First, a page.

Those who spy on me

We may as well embrace the advantages that spying can provide us

TXEMA MARTÍN

They probably spy on all of us most of the time so there is no need to put a virus on our mobile phones. Nor sack the spy chief. Our emails are screened to send us adverts they think are relevant to us and to find everything out about us, down to the last detail. I remember seeing a documentary about ten years ago about the terms and conditions we accept when we sign up for a service or a web page on the internet, and those previously unseen texts are truly terrifying. They are impossible to read and, in fact. I don't think anybody does read them unless it is their job or they desperately need to get a life.

There are cases where being spied on can have its advantages. I can think of several. In the world of marketing, for example, if we accept advertising as routine, I would prefer to see something that interests me and not violins or diving equipment. They say Amazon knows what we are going to buy before we even know what the product is like. The recommendations for new music on Spotify make their algorithms one of the best DJs on the planet, and they perform for you alone.

I know where several of my spies are. A few months ago I downloaded Tik-Tok, the short video app that you scroll through with your finger and is the closest thing to mixing zapping with amphetamines. I can understand that teenagers get transfixed by it, but it is also distressing because there are few things worse than that for stimulating concentration. After a while looking at it you seem like a zombie and it is difficult to concentrate on a single paragraph.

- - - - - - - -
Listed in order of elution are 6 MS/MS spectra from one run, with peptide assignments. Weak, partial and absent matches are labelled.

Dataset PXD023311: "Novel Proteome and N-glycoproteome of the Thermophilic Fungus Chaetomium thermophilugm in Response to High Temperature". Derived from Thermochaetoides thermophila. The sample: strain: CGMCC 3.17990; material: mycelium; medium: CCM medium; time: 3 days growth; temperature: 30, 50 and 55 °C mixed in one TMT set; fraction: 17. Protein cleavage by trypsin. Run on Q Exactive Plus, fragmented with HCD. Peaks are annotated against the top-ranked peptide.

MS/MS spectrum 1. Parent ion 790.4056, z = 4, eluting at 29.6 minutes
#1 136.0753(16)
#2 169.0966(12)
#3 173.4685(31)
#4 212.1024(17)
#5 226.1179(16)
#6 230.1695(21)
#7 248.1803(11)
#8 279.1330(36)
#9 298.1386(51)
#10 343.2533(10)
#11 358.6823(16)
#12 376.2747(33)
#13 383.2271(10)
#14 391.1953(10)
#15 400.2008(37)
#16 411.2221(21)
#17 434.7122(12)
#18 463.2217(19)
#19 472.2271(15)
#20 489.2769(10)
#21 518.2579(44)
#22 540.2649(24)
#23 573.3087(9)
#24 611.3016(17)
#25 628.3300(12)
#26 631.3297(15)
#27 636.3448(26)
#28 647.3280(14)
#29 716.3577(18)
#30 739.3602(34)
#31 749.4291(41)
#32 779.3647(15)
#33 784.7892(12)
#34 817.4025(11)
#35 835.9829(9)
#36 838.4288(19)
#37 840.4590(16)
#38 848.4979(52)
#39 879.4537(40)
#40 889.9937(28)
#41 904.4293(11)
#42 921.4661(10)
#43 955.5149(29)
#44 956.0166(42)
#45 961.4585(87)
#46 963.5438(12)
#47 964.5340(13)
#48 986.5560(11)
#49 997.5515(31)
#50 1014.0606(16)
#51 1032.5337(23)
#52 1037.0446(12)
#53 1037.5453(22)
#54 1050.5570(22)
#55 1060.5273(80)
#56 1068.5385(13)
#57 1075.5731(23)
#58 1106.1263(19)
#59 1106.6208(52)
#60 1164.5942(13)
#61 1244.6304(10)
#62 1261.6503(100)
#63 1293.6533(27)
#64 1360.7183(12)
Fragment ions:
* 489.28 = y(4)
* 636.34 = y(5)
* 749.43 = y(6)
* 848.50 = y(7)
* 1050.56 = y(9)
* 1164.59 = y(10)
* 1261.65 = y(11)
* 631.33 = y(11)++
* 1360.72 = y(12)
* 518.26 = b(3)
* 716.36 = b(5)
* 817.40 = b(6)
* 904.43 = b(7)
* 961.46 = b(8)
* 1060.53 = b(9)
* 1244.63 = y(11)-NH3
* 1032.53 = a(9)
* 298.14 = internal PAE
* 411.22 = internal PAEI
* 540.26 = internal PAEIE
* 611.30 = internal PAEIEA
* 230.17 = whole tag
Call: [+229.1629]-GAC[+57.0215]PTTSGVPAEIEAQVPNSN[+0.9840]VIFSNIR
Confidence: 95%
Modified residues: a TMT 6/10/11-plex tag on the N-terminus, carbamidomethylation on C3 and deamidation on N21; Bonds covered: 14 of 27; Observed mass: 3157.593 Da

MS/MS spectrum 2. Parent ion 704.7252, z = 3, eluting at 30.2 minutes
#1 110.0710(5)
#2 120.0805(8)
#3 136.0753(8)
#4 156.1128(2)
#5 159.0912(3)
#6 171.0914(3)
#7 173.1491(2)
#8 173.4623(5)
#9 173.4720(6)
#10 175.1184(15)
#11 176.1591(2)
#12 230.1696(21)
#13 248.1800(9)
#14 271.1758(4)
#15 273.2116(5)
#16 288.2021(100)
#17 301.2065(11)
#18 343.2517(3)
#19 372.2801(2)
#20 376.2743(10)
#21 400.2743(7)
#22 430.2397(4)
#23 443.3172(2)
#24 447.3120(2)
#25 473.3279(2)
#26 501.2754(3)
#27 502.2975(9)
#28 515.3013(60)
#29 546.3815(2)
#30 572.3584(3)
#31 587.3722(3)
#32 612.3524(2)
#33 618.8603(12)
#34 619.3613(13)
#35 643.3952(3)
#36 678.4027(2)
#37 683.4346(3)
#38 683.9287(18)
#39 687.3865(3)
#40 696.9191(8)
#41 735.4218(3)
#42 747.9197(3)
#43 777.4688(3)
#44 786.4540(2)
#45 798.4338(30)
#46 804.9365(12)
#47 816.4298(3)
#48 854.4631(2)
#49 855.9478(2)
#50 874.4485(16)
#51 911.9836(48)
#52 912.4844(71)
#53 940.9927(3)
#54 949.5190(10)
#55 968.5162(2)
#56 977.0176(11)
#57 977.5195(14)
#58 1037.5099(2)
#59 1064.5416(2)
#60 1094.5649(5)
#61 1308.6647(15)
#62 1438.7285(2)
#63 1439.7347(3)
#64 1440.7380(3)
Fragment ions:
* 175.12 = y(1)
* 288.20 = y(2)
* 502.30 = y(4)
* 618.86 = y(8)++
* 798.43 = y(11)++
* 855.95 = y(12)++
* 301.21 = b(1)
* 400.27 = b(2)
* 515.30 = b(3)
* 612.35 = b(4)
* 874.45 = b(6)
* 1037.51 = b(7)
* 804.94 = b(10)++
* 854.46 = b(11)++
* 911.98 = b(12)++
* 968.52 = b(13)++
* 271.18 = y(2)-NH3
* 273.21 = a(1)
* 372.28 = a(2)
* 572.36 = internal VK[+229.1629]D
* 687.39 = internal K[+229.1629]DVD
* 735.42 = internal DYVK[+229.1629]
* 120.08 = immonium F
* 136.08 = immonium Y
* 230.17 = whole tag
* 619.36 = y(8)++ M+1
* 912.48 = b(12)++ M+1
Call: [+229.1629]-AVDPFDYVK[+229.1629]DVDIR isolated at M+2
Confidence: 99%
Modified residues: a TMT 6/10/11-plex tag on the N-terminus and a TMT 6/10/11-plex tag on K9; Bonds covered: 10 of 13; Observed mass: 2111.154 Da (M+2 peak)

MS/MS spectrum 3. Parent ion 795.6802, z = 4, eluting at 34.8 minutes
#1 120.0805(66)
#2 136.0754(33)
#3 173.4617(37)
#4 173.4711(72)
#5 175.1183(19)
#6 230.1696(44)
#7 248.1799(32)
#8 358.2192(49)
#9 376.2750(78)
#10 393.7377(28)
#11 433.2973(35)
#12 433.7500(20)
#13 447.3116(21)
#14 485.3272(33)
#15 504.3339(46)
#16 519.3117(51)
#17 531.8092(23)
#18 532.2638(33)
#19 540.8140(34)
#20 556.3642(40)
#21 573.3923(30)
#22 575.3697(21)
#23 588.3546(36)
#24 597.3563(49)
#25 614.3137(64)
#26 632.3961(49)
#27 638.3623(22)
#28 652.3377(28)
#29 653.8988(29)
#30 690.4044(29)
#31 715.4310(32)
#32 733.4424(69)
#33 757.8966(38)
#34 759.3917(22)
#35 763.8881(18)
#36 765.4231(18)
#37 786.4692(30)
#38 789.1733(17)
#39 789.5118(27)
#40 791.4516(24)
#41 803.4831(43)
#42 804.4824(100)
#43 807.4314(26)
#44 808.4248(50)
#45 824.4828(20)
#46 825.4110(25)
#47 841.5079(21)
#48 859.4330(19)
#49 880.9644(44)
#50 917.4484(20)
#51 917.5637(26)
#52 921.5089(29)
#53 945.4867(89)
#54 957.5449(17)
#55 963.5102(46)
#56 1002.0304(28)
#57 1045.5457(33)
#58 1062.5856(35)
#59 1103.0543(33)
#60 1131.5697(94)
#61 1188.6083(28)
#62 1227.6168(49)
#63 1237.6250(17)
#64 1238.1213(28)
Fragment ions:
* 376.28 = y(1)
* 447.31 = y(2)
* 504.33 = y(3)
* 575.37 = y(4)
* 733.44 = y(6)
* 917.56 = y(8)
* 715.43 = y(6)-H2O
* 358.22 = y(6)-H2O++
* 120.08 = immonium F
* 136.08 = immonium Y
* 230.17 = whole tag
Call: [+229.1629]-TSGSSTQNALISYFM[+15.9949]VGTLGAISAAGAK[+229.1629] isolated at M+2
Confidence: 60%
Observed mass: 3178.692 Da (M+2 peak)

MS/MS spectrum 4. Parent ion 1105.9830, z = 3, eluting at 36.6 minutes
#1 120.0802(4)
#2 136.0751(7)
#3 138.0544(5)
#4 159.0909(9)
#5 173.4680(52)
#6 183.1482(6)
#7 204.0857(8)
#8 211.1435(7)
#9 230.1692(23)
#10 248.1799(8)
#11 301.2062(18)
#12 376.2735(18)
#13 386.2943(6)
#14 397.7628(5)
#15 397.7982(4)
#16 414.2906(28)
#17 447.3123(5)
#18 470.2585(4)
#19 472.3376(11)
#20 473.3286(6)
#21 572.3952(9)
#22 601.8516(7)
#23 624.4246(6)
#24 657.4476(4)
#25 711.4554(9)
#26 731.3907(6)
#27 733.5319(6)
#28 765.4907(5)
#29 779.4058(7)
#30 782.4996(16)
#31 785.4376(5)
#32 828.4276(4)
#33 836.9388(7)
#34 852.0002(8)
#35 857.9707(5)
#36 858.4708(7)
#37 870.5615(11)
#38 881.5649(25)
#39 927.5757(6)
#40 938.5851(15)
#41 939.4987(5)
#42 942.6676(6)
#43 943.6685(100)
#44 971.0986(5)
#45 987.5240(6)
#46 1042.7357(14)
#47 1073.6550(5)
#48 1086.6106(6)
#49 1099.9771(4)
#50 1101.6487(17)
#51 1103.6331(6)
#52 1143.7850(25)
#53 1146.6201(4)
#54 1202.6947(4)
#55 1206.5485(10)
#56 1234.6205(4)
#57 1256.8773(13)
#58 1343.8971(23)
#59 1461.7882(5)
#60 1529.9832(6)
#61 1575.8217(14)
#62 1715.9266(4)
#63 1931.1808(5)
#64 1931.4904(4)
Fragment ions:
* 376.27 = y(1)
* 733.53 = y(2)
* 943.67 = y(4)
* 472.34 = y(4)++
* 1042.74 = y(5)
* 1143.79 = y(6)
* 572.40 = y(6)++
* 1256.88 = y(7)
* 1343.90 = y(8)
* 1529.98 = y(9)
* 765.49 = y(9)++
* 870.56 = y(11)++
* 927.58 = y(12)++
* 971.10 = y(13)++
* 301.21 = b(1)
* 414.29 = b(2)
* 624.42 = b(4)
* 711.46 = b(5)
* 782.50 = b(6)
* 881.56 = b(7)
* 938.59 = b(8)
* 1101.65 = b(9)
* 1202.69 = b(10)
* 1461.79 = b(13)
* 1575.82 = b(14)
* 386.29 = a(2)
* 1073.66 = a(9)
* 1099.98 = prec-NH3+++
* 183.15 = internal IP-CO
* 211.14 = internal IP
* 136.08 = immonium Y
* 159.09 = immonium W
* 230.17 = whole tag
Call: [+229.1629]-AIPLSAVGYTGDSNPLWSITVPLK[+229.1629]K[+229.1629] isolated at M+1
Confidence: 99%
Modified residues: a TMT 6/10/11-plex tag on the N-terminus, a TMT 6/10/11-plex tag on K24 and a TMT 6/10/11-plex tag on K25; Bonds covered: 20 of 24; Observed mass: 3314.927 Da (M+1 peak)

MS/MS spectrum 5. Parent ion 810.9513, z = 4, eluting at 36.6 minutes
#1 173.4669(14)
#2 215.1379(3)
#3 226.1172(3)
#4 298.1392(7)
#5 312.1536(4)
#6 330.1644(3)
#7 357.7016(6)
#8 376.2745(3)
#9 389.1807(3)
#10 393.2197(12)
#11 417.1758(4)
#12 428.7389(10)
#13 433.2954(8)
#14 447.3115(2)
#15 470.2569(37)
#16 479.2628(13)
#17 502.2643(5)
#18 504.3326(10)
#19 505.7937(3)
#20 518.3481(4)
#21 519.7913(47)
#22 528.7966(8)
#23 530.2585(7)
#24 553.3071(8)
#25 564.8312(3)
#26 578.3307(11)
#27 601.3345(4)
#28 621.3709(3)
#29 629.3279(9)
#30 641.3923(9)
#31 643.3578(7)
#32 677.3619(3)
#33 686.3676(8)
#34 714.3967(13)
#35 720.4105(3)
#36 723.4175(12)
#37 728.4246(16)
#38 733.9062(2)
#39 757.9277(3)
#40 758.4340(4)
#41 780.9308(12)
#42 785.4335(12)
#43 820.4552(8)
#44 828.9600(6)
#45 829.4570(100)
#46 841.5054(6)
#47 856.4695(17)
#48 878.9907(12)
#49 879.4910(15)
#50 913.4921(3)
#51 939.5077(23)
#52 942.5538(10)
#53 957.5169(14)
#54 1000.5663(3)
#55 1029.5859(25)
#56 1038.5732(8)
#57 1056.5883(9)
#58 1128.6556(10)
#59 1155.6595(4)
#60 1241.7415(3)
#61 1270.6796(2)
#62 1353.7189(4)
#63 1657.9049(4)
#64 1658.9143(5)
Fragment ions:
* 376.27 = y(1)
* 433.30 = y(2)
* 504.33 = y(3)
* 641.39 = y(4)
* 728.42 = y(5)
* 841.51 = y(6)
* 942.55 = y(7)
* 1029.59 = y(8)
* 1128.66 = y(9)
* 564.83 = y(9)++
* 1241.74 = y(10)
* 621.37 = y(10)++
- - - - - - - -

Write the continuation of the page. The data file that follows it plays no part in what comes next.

The content seems made for you because the system learns every time you touch the screen or keyboard. They know so much about me that I suspect they listen in, to such an extent that I might end up telling them all my business.

Mobile phones are set up to listen the whole time, like Alexa. If you spend a couple of days talking about how much you want to visit Finland, without actually typing any of the words in a search engine, it is highly likely that adverts or content about a trip to Helsinki will suddenly start appearing.

Most of the time we are literally surrounded by microphones and cameras. A lot of devices have them. There are a couple of writers who have said in the past that they don't want an internet connection because it has a hidden camera and spies on you. Now they have a 68" TV screen equipped with artificial intelligence in their living room. If some circumstances are impossible to get away from, what is the point in resisting?